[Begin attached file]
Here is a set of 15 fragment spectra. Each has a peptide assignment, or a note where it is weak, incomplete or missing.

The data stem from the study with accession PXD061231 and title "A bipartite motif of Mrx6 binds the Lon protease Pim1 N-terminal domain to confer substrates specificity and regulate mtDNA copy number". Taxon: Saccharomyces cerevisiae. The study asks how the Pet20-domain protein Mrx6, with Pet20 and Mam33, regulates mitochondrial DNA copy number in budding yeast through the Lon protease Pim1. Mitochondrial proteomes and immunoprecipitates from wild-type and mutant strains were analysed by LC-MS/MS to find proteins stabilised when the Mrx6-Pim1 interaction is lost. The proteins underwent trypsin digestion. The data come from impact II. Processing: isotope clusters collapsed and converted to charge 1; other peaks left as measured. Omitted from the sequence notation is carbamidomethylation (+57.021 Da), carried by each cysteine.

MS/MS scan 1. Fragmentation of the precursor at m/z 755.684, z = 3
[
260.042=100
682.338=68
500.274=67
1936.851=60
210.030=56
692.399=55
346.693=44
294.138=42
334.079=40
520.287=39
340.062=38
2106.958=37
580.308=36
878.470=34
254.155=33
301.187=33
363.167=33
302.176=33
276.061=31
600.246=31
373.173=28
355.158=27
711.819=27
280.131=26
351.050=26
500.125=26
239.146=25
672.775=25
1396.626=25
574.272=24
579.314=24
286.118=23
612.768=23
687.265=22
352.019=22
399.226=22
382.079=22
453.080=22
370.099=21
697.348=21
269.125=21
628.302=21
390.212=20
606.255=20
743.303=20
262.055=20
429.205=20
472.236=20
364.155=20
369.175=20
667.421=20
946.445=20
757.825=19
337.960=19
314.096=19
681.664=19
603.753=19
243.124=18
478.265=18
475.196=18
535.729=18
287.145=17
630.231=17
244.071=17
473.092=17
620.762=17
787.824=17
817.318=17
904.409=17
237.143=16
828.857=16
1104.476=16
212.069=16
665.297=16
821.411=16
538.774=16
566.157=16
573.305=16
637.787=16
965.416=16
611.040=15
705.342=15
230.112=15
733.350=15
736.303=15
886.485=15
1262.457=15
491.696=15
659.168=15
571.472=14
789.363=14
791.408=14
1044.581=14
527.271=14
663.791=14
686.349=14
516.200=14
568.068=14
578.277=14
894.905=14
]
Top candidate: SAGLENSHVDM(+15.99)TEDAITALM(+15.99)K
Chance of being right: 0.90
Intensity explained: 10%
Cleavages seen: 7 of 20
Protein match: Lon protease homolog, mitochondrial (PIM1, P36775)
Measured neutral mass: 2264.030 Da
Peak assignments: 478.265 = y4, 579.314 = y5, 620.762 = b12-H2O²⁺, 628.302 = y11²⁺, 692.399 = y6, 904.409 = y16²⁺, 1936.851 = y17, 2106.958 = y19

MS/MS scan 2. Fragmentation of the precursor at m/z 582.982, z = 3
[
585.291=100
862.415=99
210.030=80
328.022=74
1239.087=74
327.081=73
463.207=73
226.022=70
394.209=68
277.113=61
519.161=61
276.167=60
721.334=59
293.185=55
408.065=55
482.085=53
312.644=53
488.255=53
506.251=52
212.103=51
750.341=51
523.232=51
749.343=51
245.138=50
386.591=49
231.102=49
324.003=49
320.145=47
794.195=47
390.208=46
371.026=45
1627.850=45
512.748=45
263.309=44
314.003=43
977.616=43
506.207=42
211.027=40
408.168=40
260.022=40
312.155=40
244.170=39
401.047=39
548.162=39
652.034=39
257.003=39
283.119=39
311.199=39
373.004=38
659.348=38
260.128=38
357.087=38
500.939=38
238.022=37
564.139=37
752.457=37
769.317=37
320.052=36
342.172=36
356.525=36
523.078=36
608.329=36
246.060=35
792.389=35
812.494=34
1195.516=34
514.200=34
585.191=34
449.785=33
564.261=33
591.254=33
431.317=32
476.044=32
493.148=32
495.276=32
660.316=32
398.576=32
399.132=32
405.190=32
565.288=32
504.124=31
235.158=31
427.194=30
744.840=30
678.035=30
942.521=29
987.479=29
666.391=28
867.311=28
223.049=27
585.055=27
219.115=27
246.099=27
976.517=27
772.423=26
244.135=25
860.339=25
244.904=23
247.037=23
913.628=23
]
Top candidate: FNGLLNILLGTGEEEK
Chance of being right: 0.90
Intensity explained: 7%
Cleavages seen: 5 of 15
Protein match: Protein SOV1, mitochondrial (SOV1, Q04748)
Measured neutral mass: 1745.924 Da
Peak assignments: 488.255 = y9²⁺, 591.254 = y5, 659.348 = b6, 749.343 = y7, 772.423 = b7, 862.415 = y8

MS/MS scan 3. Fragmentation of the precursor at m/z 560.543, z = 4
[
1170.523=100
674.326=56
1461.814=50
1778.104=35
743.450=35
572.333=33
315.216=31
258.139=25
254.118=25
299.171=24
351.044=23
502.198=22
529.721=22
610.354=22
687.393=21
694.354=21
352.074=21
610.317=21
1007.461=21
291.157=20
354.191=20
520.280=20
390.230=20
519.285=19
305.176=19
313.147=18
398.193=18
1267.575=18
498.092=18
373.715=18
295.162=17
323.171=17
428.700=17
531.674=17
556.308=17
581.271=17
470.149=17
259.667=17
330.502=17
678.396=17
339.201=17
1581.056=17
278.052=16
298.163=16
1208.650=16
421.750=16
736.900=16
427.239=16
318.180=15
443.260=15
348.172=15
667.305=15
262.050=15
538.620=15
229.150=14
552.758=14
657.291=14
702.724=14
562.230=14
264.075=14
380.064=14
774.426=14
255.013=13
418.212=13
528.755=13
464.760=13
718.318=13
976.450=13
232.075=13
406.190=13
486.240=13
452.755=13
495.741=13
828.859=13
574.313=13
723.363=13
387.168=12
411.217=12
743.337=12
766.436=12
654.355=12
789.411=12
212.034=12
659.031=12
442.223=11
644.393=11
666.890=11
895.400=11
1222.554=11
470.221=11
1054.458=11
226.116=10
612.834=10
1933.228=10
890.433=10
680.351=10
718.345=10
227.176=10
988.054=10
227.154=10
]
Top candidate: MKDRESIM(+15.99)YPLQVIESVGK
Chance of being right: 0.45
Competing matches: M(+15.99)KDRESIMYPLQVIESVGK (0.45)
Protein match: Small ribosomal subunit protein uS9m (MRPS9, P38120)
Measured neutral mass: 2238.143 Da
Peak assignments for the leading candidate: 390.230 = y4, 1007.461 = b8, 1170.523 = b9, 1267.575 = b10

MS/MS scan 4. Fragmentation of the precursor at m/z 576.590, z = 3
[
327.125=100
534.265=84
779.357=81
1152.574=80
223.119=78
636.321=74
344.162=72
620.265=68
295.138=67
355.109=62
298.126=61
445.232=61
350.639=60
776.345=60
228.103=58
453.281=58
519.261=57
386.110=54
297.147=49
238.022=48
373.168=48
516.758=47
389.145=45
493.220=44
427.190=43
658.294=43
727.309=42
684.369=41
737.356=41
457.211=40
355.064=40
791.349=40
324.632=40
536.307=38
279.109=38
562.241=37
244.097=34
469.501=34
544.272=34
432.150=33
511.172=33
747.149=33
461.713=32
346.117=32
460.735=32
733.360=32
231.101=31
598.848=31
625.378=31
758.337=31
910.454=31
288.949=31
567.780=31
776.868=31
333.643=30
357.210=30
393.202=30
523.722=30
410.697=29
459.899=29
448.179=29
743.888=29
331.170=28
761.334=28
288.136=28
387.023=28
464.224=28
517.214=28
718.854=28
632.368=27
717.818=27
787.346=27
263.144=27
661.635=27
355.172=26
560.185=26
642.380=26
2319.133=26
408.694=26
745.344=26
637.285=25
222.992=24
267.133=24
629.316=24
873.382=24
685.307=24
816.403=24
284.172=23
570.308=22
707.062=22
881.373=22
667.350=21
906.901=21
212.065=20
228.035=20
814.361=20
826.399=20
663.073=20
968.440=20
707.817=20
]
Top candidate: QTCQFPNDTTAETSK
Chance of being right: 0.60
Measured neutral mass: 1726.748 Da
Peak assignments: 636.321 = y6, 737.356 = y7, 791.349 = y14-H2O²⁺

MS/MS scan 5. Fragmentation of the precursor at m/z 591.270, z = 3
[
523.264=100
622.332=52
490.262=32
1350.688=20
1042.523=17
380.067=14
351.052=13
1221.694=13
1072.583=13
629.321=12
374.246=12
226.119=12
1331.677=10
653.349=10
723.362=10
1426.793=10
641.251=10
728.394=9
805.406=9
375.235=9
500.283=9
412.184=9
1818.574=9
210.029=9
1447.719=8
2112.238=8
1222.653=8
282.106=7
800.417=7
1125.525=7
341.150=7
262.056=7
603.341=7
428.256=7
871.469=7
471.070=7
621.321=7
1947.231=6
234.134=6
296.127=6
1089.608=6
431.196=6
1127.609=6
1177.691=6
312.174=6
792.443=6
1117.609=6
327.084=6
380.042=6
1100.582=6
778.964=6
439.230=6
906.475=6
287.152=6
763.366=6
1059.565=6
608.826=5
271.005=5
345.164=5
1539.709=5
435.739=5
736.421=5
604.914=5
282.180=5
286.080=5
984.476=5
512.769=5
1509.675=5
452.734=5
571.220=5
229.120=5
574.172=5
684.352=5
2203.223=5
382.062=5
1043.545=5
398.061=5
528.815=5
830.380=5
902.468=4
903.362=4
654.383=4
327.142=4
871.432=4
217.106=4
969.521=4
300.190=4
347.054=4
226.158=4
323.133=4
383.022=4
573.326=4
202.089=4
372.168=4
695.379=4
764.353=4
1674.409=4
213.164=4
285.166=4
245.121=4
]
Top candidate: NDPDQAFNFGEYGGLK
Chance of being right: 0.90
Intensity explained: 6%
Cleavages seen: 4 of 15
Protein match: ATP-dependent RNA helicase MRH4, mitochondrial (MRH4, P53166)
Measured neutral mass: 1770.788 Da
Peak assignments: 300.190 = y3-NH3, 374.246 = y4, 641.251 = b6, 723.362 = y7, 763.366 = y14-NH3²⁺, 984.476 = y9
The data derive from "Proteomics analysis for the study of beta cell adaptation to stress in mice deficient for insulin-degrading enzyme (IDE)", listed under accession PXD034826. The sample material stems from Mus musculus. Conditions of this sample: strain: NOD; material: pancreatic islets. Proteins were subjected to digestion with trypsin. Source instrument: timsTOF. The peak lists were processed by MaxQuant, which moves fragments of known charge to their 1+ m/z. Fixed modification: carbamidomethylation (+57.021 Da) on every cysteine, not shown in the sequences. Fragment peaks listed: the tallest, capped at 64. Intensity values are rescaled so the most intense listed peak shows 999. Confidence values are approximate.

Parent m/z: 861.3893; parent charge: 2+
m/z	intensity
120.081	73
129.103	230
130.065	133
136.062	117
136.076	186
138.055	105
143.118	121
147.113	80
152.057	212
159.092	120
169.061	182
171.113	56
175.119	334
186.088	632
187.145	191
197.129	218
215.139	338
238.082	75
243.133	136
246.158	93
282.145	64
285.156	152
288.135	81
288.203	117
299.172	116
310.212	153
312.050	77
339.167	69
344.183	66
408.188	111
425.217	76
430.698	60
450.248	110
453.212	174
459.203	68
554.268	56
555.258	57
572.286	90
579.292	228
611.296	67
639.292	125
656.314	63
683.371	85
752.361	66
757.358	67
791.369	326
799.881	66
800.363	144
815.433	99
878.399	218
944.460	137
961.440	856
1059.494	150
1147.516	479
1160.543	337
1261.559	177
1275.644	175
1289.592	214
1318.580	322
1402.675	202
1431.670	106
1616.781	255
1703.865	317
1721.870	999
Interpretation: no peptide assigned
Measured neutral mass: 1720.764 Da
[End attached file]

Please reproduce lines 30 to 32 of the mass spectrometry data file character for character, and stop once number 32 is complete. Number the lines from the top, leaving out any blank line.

500.125=26
239.146=25
672.775=25